On January 18, 2018, The Nature Conservancy (TNC) and the World Resources Institute (WRI) issued a joint report which reveals that restoring degraded land is not only good for the planet, it’s also a good investment opportunity.
Through the analysis of 140 restoration-focused businesses in eight countries and four continents, The Business of Planting Trees shows that the economic benefits of restoring land are estimated at $84 billion per year and deliver a range of financial returns.
This new emerging “restoration economy” represents a wide range of business models and not only brings economic and financial benefits, but also co-benefits including clean water, sustainable agriculture and functioning ecosystems. Reforestation also provides the single largest potential for storing carbon of any land-based natural climate solution. However, there is still a $300 billion shortfall in funding for restoration needed to achieve these outcomes at scale.
The report highlights four promising investment themes – technology, consumer products, project management and commercial forestry and explores how for-profit companies and impact investors can begin to close the financial gap while also turning a profit.
“If we are to be serious about climate change, we have to get serious about investing in nature,” said Justin Adams, Managing Director Global lands for The Nature Conservancy. “The way we manage lands in the future could cost effectively deliver over a third of greenhouse gas emissions reductions required to prevent dangerous levels of global warming.”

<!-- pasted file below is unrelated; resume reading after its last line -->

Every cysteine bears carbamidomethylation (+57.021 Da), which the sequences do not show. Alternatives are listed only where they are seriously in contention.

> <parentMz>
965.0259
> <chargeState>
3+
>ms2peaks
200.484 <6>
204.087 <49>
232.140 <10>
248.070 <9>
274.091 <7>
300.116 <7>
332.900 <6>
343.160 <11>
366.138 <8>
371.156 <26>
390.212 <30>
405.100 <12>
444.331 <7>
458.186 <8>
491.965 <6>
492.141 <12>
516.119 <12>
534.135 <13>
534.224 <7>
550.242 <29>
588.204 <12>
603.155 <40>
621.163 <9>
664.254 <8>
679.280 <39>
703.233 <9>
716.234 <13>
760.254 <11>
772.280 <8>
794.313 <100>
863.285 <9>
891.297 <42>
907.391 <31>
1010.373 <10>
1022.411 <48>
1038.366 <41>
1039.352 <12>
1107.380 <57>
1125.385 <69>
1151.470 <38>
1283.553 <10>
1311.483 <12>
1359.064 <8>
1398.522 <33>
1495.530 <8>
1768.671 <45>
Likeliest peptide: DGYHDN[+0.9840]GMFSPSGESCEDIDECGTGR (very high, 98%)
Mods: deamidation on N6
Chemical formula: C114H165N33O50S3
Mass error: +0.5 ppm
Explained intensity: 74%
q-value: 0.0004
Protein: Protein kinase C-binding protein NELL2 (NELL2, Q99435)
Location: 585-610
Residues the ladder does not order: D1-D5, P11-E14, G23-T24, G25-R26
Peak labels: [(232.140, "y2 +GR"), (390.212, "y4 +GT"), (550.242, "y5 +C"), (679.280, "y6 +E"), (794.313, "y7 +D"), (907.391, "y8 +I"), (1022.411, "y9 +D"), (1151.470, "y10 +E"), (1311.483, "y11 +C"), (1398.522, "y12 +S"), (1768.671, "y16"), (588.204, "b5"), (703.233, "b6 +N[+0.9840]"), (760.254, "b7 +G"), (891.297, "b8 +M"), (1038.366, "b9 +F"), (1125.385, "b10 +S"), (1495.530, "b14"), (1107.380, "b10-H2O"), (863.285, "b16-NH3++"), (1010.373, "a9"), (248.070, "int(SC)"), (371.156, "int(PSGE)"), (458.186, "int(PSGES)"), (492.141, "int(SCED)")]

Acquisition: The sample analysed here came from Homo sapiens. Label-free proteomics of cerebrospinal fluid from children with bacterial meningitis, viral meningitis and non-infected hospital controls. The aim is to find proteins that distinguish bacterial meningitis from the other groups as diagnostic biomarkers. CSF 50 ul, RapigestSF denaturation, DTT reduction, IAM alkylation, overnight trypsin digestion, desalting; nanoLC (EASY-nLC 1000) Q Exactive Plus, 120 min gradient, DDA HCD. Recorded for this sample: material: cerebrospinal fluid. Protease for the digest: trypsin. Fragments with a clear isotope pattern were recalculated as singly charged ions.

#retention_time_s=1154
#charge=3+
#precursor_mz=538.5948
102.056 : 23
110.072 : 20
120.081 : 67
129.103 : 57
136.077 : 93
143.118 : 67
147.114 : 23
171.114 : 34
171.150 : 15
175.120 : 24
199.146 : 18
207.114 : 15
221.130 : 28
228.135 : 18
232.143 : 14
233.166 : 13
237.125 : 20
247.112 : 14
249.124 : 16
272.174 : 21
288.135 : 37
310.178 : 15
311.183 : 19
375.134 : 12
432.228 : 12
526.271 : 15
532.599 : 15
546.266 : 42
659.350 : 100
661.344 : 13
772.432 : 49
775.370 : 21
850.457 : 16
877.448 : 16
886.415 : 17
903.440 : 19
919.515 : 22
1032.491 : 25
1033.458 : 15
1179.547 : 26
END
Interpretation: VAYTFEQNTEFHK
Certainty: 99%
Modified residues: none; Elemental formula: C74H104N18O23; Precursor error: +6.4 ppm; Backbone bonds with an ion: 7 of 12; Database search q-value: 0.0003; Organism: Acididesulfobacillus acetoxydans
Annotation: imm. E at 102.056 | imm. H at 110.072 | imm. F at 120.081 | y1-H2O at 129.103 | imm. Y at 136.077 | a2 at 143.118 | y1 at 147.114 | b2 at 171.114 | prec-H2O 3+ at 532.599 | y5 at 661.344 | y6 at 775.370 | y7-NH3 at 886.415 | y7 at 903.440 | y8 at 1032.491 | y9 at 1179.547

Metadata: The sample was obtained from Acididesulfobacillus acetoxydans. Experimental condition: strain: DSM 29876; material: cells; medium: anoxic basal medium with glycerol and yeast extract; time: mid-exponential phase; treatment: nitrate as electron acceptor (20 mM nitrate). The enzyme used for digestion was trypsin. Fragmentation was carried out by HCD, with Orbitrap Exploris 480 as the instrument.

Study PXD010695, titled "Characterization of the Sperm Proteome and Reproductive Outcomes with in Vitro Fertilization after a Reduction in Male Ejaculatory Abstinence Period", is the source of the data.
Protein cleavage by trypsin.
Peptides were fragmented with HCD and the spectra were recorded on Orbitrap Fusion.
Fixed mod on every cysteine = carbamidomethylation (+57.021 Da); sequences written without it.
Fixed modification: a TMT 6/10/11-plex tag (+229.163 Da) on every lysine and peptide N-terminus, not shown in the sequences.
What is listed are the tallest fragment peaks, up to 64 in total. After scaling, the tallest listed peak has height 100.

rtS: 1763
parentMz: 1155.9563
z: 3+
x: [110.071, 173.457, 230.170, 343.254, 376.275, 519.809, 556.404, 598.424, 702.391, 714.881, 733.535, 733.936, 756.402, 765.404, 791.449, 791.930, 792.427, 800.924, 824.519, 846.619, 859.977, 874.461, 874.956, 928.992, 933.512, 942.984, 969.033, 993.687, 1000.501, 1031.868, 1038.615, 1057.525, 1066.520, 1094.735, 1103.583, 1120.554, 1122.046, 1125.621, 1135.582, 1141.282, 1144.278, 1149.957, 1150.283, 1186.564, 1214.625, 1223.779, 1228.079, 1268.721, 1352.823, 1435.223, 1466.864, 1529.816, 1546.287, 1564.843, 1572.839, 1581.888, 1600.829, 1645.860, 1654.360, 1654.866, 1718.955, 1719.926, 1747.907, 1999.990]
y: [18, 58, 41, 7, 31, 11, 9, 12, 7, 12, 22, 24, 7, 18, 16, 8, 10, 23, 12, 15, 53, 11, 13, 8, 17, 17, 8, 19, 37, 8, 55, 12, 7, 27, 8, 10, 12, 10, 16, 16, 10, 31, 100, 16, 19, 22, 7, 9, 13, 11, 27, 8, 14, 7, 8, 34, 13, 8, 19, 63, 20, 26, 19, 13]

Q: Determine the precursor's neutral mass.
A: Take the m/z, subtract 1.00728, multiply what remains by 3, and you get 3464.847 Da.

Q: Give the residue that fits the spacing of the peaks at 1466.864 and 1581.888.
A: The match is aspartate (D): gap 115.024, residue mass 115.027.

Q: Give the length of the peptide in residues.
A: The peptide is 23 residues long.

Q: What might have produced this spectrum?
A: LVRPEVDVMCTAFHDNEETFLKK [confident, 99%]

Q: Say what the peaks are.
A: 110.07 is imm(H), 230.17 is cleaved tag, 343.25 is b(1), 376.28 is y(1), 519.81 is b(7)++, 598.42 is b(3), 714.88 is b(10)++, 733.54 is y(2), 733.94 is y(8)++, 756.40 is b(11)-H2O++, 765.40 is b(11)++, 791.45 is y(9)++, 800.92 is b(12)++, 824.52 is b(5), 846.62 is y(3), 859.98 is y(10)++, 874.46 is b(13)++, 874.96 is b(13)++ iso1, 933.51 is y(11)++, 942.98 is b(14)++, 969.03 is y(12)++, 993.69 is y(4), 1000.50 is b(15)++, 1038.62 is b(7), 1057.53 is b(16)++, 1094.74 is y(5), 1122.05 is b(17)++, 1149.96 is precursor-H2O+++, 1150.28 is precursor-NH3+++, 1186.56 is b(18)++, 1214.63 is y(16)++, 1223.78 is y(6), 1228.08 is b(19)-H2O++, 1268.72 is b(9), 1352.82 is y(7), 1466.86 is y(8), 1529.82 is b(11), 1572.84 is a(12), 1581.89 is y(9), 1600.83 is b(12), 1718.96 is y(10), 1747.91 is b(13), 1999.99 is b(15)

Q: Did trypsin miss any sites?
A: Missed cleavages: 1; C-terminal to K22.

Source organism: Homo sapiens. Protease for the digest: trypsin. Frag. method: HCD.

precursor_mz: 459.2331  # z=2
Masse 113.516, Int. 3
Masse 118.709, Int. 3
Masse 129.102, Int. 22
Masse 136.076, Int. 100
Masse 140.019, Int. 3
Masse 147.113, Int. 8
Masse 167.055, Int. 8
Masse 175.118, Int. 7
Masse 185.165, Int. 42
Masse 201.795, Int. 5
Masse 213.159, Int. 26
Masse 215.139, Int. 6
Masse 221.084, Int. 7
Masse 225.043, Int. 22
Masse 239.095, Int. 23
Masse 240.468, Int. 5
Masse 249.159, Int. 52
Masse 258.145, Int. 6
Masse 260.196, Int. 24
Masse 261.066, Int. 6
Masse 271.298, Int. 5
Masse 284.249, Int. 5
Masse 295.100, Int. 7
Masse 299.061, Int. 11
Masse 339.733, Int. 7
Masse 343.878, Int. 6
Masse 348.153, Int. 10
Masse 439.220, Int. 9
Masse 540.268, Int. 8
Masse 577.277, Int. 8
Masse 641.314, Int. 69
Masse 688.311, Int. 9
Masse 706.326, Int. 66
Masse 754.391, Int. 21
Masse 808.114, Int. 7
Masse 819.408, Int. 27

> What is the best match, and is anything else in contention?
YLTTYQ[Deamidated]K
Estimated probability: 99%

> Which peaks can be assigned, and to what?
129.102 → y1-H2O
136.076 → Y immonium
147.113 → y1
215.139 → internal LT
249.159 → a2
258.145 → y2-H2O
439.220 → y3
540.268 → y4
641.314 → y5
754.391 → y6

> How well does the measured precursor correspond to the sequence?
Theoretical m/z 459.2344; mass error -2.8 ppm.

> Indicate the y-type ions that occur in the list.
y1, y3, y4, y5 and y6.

The report authors selected 14 commercial businesses that have restoration at the core of their customer value proposition to highlight the breadth and depth of the restoration economy. Companies ranged from those with over $50 million in sales, to fewer than 10 employees, startups and mature land management organizations in operation for over 40 years. Each business had to meet five specific criteria:
- Profitable: Does the enterprise make money today (or is on track to do so in the future)?
- Scalable: Does the company have the potential to become much bigger than it is today?
- Replicable: Can this concept be replicated in other regions by other businesses?
- Environmental impact: Does the enterprise result in degraded lands being restored?
- Social impact: Does the company have a positive impact on people?
The report found that that investors would like to invest in land restoration, but were unsure of the financial landscape. Commercial investment of restoration has been limited to date, due to lacking proof of concept in new business models, the small deal sizes and future long-term planning of five or more years.
The research indicates that business model development has advanced substantially, and rapid growth indicates investment sums may also rise. By presenting real world examples of companies that generate revenues from restoration, investors and entrepreneurs can gain insight into what business models exists, operational setups and how to avoid the early pitfalls. The report authors strongly recommend investors perform their own due diligence.
Political commitments like the Paris Climate Accord, the Bonn Challenge and the New York Declaration on Forests present a major opportunity for investment in restoration as countries seek to engage the private sector to help meet their commitments. The report authors hope that this report serves as a starting point for investors to understand the growth opportunity that exists within the restoration economy.
In recent years, hundreds of companies have entered the restoration industry. They represent a wide range of business models that deliver financial returns for investors while restoring forests and agricultural lands. This report profiles 14 businesses that are part of an emerging Restoration Economy. It highlights four promising investment themes in land restoration: technology, consumer products, project management, and commercial forestry.